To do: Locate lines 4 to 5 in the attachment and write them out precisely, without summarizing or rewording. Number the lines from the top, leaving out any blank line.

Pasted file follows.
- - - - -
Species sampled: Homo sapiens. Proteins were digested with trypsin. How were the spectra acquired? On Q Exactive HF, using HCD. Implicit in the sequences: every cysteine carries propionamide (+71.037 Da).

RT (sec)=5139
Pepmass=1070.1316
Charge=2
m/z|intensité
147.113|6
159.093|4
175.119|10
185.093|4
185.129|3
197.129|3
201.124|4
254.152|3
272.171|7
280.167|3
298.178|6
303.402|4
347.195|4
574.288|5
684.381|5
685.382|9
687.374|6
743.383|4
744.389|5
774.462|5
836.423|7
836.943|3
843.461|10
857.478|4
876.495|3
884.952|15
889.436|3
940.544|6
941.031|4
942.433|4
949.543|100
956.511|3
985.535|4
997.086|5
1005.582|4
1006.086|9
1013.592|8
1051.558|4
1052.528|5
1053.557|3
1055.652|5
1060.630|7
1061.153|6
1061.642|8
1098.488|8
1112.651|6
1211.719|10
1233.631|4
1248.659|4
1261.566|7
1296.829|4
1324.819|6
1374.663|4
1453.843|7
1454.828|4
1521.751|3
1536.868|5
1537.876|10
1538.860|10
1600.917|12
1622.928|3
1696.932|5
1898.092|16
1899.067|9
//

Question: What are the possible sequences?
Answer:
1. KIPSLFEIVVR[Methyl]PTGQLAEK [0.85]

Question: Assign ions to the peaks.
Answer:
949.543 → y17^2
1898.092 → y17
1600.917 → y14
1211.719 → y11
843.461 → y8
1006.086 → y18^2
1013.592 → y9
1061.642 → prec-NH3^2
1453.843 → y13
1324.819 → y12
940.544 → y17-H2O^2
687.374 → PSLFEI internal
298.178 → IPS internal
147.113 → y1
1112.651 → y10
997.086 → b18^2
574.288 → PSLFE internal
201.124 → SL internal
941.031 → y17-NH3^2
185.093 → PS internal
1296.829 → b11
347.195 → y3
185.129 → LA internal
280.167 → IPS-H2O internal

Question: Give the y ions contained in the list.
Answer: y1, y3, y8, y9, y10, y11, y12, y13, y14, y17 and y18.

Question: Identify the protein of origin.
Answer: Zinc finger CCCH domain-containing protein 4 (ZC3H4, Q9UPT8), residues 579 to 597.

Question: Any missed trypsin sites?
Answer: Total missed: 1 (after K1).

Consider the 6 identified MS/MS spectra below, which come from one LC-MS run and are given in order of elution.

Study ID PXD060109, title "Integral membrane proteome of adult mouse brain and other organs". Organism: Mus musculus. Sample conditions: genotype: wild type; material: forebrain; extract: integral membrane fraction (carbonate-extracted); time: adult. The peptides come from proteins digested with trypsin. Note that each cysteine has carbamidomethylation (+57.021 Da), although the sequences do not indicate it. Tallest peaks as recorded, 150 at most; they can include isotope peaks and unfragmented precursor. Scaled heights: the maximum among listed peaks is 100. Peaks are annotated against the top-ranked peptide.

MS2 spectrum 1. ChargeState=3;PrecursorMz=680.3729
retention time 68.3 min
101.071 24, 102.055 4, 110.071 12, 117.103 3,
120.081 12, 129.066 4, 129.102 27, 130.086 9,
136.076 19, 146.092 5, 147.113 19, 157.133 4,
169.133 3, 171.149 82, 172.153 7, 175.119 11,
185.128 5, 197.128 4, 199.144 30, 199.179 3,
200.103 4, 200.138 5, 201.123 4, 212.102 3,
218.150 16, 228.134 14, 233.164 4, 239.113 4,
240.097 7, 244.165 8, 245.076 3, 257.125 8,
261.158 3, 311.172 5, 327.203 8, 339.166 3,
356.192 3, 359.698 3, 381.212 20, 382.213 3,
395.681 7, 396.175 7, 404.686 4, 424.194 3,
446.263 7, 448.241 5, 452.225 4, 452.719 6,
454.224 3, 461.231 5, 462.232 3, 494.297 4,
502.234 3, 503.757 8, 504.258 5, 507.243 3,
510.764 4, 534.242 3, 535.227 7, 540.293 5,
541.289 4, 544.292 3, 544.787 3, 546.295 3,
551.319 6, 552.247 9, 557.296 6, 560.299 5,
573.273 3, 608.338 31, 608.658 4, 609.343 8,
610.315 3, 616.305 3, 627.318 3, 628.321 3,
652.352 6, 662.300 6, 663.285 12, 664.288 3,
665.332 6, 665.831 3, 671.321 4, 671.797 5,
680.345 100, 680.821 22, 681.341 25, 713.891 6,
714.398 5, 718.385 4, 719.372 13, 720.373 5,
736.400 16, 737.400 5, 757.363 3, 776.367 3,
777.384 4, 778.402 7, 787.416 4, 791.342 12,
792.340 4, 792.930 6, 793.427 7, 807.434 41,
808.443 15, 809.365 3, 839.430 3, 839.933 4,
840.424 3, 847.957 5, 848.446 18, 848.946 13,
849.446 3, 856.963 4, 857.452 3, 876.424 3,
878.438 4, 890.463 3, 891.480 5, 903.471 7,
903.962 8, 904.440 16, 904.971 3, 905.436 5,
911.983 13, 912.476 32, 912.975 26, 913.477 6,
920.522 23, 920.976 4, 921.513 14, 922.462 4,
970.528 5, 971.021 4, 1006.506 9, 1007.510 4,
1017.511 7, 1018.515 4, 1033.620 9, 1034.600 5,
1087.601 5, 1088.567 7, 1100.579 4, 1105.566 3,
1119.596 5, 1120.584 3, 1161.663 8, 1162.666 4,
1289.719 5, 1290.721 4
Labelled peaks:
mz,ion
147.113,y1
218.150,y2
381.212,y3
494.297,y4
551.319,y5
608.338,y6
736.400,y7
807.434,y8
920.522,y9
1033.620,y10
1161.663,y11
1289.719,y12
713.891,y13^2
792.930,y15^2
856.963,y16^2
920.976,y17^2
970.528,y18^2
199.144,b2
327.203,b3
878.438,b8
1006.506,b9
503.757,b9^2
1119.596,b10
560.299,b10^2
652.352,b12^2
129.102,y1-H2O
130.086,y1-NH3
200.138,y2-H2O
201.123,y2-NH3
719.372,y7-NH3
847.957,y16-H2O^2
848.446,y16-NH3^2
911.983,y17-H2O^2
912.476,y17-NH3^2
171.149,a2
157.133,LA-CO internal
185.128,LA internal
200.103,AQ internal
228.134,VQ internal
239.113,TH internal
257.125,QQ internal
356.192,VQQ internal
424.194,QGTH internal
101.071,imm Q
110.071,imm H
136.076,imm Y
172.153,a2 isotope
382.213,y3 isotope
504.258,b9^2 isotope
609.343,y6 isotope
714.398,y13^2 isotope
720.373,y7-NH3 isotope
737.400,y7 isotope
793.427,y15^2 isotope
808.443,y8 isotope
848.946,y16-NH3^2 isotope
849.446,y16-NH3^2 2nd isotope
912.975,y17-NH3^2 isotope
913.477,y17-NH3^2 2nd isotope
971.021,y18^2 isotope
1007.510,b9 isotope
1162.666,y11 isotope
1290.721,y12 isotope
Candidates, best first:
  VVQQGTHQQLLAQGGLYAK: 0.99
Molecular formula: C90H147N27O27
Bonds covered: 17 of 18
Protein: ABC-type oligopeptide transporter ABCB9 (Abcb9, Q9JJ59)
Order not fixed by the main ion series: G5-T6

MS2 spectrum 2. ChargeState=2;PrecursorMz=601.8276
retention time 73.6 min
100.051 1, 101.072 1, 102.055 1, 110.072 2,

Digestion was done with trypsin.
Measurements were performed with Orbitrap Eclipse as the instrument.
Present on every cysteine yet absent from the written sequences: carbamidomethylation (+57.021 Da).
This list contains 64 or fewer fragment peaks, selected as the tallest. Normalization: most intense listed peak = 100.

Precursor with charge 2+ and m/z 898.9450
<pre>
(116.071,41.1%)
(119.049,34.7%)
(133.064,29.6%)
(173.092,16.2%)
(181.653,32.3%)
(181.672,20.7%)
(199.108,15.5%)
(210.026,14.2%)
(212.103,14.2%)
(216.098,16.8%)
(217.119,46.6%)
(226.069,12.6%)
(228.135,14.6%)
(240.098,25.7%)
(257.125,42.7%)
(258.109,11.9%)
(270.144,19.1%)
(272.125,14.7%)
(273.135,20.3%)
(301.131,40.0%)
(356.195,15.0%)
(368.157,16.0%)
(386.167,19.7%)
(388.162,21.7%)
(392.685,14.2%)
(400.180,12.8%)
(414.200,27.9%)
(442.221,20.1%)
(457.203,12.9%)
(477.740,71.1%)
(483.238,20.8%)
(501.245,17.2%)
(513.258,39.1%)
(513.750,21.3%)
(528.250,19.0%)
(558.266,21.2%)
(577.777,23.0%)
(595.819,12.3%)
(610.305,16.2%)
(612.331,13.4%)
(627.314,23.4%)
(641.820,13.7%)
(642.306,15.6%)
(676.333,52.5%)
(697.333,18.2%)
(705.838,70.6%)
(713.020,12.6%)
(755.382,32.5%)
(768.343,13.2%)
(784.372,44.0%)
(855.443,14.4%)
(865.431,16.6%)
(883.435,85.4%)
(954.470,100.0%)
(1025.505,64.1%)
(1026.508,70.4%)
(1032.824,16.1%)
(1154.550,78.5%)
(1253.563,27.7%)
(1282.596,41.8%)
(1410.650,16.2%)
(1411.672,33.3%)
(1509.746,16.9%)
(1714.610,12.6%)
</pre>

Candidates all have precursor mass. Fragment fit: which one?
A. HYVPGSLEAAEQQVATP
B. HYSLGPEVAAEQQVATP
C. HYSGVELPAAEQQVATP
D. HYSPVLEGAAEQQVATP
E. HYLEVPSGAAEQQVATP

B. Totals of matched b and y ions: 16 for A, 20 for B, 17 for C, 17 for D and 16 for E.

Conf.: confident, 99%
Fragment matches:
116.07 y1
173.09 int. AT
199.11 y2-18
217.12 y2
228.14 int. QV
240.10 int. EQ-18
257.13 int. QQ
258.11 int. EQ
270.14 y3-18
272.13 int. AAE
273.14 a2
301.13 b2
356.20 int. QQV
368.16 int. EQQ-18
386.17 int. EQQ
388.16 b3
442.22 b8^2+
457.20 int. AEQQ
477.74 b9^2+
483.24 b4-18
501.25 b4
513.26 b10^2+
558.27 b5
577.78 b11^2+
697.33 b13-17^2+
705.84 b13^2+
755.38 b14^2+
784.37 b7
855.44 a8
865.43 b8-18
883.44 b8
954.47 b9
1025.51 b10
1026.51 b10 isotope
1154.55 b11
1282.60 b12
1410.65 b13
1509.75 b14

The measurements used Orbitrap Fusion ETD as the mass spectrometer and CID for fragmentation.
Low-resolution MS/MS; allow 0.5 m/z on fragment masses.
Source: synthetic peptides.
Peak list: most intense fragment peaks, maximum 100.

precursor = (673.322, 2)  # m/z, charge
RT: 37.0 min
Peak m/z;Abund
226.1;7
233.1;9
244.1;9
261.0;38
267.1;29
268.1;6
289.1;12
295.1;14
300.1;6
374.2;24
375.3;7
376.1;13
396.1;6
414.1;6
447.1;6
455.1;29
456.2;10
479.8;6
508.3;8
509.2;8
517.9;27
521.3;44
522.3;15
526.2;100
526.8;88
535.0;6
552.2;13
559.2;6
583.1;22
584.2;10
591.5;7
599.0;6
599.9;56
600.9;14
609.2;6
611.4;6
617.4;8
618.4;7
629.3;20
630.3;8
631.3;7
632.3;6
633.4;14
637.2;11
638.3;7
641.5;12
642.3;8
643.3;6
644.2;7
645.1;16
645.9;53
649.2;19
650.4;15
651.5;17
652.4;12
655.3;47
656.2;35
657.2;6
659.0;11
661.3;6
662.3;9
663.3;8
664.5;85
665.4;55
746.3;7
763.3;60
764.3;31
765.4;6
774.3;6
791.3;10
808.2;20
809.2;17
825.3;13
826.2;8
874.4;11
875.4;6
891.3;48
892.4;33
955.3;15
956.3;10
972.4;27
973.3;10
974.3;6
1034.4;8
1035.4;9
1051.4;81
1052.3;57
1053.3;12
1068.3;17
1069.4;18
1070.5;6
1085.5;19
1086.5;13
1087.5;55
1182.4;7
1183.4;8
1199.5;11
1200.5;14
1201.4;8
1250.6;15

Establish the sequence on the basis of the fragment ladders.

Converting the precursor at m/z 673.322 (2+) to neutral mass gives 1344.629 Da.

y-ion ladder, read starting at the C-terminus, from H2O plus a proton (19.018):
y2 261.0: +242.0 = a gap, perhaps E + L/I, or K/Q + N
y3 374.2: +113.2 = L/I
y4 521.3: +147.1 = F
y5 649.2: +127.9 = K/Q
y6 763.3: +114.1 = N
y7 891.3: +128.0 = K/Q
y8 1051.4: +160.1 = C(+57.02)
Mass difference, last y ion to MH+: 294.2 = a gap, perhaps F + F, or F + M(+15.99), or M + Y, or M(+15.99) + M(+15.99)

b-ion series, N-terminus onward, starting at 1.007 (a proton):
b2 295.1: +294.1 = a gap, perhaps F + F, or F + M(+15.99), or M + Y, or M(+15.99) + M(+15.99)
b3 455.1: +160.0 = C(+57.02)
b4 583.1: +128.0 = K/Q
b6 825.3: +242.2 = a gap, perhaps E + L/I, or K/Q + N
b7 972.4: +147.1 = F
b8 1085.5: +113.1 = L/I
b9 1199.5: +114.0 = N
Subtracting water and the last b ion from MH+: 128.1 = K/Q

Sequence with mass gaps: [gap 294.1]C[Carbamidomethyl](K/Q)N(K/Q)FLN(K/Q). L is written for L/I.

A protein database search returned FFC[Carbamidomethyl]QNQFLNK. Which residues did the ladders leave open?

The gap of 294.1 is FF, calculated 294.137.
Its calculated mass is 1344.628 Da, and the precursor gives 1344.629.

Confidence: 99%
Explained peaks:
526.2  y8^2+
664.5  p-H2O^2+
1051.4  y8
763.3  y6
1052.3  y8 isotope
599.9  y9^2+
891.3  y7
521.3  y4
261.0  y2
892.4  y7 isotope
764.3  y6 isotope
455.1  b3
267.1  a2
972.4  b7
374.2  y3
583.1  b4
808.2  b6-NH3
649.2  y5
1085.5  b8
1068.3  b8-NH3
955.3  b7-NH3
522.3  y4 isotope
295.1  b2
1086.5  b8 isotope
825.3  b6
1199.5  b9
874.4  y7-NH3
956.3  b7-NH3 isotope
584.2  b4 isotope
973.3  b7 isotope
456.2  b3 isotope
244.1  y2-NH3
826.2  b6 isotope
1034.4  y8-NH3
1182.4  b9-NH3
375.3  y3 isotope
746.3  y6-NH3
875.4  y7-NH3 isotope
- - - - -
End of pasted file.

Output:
Charge=2
m/z|intensité